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This book offers a unique comparative assessment of the evolution of immigration detention systems in European Union member states since the onset of the "refugee crisis." By applying an analytical framework premised on international human rights law in assessing domestic detention regimes, the book reveals the extent to which EU legislation has led to the adoption of laws and practices that may disregard fundamental rights and standards. While emphasizing policies and laws adopted in response to the "refugee crisis," the volume also shows how these policies have evolved-and in many cases grown more restrictive-even as the "crisis" has begun to recede from the borders of many European countries.
To sharpen awareness of contrasting developments across the region, the book's country chapters are organised into geographic sections that reveal how variations in migration pressures have in some cases resulted in contrasting detention practices even as the EU directives have sought to harmonise immigration laws.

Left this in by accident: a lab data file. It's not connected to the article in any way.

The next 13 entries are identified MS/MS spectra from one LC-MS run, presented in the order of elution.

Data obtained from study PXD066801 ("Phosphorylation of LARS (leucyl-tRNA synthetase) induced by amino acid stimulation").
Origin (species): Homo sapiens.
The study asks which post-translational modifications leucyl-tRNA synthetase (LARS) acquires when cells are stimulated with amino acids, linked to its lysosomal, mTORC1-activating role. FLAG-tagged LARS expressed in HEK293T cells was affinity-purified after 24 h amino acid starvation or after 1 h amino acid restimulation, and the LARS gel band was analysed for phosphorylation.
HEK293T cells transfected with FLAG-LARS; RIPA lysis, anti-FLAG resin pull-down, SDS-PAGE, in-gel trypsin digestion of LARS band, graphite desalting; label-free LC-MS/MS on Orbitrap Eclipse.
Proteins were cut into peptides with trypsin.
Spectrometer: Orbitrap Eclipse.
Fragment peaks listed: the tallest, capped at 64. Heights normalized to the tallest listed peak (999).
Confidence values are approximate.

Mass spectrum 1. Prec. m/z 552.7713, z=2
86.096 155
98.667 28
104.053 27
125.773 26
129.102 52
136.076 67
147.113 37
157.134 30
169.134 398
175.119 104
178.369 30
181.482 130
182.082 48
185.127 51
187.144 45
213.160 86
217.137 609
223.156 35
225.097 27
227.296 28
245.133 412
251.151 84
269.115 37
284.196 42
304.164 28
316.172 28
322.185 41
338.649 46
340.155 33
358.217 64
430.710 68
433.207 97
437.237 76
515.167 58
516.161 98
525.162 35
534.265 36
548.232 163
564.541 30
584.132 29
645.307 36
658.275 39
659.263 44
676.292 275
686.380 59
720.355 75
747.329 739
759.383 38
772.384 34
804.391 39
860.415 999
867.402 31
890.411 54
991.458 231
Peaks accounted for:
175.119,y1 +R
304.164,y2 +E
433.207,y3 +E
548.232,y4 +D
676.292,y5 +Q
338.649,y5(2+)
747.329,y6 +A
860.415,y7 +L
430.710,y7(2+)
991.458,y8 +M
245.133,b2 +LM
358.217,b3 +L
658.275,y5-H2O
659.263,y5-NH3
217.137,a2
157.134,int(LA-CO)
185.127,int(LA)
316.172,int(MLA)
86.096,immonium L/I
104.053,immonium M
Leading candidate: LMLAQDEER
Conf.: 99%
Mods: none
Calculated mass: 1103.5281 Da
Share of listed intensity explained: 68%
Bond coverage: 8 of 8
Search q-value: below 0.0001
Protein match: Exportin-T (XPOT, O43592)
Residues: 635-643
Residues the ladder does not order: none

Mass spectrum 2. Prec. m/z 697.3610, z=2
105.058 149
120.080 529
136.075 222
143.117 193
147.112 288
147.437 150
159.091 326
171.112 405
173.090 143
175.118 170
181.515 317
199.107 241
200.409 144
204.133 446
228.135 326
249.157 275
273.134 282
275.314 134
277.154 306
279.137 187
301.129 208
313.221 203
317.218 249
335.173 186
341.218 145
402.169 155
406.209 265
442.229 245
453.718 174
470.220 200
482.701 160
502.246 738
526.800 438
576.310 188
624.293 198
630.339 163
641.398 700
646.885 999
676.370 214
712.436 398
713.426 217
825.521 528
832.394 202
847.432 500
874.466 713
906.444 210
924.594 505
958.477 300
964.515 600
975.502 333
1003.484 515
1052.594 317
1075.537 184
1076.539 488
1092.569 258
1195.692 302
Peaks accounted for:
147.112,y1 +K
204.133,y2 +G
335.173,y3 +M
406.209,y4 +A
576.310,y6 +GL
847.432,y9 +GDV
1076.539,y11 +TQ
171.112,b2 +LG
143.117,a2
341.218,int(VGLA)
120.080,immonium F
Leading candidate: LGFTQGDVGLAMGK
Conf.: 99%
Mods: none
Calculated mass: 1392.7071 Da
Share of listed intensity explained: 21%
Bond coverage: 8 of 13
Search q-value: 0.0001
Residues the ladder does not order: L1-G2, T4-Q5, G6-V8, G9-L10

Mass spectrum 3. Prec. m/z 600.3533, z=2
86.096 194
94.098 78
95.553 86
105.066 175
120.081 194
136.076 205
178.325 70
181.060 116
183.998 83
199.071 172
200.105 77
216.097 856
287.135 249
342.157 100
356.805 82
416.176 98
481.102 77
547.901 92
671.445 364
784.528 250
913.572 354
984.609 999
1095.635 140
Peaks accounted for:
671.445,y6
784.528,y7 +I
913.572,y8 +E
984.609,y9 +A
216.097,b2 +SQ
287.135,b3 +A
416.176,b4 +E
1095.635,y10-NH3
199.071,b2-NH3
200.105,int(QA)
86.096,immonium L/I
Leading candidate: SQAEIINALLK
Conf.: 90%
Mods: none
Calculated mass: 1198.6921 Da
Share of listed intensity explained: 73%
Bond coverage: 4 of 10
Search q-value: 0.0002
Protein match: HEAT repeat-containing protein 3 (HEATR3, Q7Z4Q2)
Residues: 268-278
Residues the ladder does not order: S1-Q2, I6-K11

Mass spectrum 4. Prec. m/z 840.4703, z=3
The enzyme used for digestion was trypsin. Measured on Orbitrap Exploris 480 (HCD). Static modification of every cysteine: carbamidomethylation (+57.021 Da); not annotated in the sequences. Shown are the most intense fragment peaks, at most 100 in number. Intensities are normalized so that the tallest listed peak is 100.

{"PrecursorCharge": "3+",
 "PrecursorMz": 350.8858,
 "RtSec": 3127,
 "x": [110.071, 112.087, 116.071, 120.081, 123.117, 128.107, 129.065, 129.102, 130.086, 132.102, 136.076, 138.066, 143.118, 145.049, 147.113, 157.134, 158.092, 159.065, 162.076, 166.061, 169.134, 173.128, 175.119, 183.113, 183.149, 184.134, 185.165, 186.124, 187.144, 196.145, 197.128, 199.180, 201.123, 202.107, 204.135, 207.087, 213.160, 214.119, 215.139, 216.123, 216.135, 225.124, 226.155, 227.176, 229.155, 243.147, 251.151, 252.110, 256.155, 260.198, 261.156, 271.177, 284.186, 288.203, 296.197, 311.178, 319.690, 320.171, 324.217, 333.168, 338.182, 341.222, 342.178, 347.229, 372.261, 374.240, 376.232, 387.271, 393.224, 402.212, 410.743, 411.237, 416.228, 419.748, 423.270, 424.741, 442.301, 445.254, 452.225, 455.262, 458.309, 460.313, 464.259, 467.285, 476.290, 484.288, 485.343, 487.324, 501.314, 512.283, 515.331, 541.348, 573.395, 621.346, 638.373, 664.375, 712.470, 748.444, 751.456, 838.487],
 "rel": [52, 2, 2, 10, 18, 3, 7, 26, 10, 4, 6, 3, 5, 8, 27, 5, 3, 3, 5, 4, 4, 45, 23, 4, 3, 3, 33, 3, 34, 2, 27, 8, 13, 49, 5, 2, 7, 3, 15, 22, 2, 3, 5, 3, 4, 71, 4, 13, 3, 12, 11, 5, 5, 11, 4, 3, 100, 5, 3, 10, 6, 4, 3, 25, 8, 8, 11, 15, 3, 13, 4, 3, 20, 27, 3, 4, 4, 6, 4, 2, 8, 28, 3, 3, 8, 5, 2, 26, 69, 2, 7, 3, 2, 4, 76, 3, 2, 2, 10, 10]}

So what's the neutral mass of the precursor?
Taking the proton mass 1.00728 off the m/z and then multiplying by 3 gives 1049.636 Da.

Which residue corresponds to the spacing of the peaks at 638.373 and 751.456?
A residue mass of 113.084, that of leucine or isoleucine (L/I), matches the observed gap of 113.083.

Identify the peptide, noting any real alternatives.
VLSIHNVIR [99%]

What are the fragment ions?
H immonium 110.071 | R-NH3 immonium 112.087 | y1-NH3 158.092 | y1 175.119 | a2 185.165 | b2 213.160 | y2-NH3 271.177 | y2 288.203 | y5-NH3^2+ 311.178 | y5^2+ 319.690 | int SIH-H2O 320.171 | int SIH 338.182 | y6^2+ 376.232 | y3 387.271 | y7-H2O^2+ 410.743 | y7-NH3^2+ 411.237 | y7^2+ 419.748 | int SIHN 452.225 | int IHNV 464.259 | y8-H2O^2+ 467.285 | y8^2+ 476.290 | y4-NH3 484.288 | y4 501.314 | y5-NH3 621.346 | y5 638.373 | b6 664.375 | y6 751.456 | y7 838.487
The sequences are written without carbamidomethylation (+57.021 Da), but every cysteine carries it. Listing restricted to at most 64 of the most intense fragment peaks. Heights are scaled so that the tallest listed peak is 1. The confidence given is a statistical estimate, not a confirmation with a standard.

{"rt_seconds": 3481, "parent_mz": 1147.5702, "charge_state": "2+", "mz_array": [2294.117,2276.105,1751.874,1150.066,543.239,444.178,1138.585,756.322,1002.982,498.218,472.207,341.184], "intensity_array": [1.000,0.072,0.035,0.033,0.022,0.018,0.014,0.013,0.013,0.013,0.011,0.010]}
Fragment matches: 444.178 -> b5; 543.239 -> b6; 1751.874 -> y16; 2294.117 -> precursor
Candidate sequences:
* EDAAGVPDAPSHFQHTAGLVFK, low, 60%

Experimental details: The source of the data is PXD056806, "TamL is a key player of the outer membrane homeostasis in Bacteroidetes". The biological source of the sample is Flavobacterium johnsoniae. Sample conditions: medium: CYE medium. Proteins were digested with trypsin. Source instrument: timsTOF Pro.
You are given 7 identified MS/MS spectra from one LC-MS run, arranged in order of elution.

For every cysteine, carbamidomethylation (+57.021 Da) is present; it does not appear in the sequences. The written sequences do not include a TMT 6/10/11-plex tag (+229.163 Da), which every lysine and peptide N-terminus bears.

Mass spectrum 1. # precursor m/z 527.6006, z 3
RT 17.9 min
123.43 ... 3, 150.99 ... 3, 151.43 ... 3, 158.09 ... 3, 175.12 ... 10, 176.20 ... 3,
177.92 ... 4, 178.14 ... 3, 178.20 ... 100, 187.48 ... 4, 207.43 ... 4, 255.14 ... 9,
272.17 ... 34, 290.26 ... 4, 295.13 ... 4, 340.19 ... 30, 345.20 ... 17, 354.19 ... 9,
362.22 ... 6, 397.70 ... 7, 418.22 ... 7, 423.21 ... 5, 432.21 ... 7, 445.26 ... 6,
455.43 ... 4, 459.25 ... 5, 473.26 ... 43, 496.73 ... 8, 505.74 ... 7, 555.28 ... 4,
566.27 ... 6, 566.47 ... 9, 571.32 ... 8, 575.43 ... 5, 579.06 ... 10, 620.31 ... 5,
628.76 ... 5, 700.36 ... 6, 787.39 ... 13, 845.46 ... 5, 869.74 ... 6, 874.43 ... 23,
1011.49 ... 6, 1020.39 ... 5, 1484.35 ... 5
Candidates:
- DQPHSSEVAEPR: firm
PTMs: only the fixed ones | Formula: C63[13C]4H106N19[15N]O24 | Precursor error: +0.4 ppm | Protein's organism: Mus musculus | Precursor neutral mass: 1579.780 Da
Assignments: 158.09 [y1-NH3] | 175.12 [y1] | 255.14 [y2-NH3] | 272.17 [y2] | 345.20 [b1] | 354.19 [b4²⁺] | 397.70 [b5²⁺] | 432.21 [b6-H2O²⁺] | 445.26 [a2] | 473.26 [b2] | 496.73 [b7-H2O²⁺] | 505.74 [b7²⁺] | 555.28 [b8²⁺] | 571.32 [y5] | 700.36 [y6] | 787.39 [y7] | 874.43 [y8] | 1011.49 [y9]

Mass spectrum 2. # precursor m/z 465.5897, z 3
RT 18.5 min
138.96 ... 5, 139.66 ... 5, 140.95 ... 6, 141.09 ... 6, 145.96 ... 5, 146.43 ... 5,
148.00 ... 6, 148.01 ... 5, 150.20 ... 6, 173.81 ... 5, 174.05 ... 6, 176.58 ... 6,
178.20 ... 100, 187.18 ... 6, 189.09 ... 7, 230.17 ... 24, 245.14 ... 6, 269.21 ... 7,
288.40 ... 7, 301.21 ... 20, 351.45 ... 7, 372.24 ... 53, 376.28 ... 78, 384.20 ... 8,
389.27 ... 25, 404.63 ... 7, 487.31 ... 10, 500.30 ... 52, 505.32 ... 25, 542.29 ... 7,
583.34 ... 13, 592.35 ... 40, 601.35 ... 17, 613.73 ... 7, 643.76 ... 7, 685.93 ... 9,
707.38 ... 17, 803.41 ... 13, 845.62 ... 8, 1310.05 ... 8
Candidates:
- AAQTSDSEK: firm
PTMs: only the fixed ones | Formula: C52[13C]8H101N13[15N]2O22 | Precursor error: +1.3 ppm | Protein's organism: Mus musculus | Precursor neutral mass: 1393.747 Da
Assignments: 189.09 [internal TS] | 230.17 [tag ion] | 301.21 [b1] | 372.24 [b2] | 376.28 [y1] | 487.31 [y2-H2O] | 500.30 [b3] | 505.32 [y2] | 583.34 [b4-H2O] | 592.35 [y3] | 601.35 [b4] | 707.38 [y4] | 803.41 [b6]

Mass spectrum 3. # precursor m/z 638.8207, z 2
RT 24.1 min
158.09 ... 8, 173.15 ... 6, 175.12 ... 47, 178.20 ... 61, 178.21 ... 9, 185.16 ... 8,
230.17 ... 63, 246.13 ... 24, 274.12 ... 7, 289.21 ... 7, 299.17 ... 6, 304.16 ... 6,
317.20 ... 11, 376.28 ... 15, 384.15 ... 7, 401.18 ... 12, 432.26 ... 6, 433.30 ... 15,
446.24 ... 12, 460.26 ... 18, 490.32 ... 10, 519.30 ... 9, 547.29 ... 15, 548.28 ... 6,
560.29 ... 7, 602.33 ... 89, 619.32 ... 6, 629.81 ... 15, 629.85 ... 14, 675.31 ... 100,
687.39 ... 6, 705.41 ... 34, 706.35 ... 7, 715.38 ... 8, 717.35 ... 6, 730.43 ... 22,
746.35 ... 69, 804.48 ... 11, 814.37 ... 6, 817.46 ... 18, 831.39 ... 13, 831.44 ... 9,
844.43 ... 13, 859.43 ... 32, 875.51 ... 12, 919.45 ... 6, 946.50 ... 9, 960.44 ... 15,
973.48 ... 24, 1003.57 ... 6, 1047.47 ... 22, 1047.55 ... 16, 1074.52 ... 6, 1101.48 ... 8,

A critical focus of the book is the evolving domestic norms related to grounds for detention, length of detention, non-custodial "alternatives to detention," the treatment of children, and conditions of detention. With its systematic and comparative assessment of immigration detention regimes across the EU, the book will be helpful for both academics and practitioners who seek a comprehensive guide to the evolution of one of today's more important human rights dilemmas-states' efforts to control global migration.